This morning was slaughter day. Fortunately the weather was pleasant – it only rained all morning soaking us to the skin. Then the weather took a turn for the worse. In the afternoon it rained cats & dogs with very high winds that cleared out the deadwood from the forest. I was amazed we did not lose power. I even heard one thunder clap which is very unusual for this time of year.
The point of the picture above is that the pigs need shelter from the wind more than they need protection from the rain. The same goes for other animals including you and I. The pigs have roofed dens in the hillside but on their way back from the north home field this group stopped and huddled in the lee of the dirt bank in the photo above to get out of the wind yet they’re standing in the pouring rain. You can see them just behind the backhoe along the road.
The rain alone doesn’t bother the pigs much. They’ll graze happily out in a downpour, even what I consider to be a hard, cold rain. The wind is another matter. It bites – sucking the heat from your body, especially on a cold, wet day. Eventually this group moved on and into their earth-sheltered homes in the hill during a break in the wind.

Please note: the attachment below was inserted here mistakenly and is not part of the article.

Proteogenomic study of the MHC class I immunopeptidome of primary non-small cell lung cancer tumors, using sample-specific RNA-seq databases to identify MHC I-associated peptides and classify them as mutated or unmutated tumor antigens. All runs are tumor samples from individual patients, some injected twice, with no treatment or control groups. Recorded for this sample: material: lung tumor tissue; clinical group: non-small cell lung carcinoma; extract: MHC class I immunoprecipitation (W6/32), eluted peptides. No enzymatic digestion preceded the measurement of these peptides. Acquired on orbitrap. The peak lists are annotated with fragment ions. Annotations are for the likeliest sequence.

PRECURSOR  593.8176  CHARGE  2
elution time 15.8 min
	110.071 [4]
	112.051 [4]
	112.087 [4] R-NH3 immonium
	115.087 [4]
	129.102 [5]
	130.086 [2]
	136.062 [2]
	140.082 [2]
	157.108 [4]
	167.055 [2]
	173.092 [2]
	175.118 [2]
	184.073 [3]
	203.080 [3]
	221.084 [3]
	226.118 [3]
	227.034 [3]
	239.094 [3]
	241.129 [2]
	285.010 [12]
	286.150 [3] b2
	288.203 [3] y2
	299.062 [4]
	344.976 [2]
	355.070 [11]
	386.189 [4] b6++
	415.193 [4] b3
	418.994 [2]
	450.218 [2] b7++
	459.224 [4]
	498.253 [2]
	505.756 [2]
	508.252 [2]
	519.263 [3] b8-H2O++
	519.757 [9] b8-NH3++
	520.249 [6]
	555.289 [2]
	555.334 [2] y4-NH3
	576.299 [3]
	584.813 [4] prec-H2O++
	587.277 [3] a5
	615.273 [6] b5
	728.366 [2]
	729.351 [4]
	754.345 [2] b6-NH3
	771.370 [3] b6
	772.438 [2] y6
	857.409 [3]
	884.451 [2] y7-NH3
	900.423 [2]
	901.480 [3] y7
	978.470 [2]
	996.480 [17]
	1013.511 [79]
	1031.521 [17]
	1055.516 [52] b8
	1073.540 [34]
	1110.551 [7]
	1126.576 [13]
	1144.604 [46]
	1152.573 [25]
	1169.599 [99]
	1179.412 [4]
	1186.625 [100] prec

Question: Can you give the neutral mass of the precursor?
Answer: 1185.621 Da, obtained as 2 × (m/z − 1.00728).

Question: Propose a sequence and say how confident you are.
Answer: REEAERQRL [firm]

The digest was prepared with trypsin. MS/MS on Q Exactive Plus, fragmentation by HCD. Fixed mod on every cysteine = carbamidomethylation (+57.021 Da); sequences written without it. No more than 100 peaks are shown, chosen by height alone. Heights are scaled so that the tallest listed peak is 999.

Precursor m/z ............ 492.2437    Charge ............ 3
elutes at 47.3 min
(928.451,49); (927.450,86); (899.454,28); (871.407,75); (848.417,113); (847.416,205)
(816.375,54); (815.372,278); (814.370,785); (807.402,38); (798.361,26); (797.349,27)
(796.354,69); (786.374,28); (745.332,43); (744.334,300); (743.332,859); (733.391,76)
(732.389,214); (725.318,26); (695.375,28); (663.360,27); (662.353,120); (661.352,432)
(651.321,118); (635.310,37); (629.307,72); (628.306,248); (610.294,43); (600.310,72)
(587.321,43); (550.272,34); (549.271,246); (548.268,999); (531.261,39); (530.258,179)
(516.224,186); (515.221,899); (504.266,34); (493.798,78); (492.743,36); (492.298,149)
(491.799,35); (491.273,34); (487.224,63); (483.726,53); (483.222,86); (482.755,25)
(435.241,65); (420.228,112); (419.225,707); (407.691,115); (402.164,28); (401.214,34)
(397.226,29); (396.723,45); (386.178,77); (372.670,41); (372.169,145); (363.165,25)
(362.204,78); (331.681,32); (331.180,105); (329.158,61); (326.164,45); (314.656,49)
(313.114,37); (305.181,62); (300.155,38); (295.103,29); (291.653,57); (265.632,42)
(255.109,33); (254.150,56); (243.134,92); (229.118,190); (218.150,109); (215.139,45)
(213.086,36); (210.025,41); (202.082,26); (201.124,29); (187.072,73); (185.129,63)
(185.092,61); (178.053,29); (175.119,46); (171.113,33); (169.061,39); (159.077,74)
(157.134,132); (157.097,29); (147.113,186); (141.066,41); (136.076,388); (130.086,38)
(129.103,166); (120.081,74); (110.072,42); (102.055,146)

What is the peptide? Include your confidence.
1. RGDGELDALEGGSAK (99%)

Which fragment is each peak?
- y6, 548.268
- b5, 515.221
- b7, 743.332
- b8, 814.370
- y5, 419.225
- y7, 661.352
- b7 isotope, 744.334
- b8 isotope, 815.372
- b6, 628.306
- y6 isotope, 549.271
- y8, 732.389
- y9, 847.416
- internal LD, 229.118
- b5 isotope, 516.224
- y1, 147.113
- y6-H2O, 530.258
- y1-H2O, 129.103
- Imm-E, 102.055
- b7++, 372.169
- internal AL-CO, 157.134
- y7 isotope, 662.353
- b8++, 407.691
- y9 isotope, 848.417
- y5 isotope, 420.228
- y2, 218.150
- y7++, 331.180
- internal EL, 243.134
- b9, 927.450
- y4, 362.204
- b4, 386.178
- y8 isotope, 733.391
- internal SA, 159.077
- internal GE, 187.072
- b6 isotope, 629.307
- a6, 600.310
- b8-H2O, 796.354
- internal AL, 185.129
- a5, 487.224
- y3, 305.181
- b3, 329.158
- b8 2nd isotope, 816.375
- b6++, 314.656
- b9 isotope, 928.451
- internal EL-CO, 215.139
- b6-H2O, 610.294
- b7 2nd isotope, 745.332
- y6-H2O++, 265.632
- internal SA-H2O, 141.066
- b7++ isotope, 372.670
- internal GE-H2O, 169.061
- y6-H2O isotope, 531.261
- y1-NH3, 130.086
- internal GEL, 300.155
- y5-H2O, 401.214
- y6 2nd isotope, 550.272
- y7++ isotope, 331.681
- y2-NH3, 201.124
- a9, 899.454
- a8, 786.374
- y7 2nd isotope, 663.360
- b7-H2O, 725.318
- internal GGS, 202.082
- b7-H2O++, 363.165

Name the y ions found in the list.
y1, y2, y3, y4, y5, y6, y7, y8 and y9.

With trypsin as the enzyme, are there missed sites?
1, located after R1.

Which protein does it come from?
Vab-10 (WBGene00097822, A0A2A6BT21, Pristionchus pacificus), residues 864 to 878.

Some days in the winter I’ll be out doing chores on the hill and it will feel painfully cold at -20째F and windy. Then I’ll step into the shelter of one of the three sided animal shelters and the mere absence of the wind changes everything. All of a sudden I feel fine and perhaps even warm. Add a bit of sunshine to that, perhaps a south facing entrance on the shelter, and it feels almost balmy.
When you’re building shelters, for animals or people, think carefully about the winds. Where do they come from in each season – especially in the winter. What air circulation do you want? Fresh air is important, more important than warmth to health. Do not anthropomorphize and think a closed in barn is the solution – it isn’t. In fact, a tight house isn’t good for you either. A lack of proper air exchange causes high humidity levels and allows the ammonia and other biological byproducts to build up damaging the lungs of the animal and the farmer.
Fresh air is key. In the summer we want the winds to waft through the shelters to clear out the warm, stale air. In the winter we want the winds to move around the shelters leaving a space with little air movement so the animals can retain the heat of their bodies yet still give them fresh air.
Hmm… I smell curried shrimp on rice!
60째F/39째F 5″ Rain – all day light to hard in evening, High winds in afternoon & evening.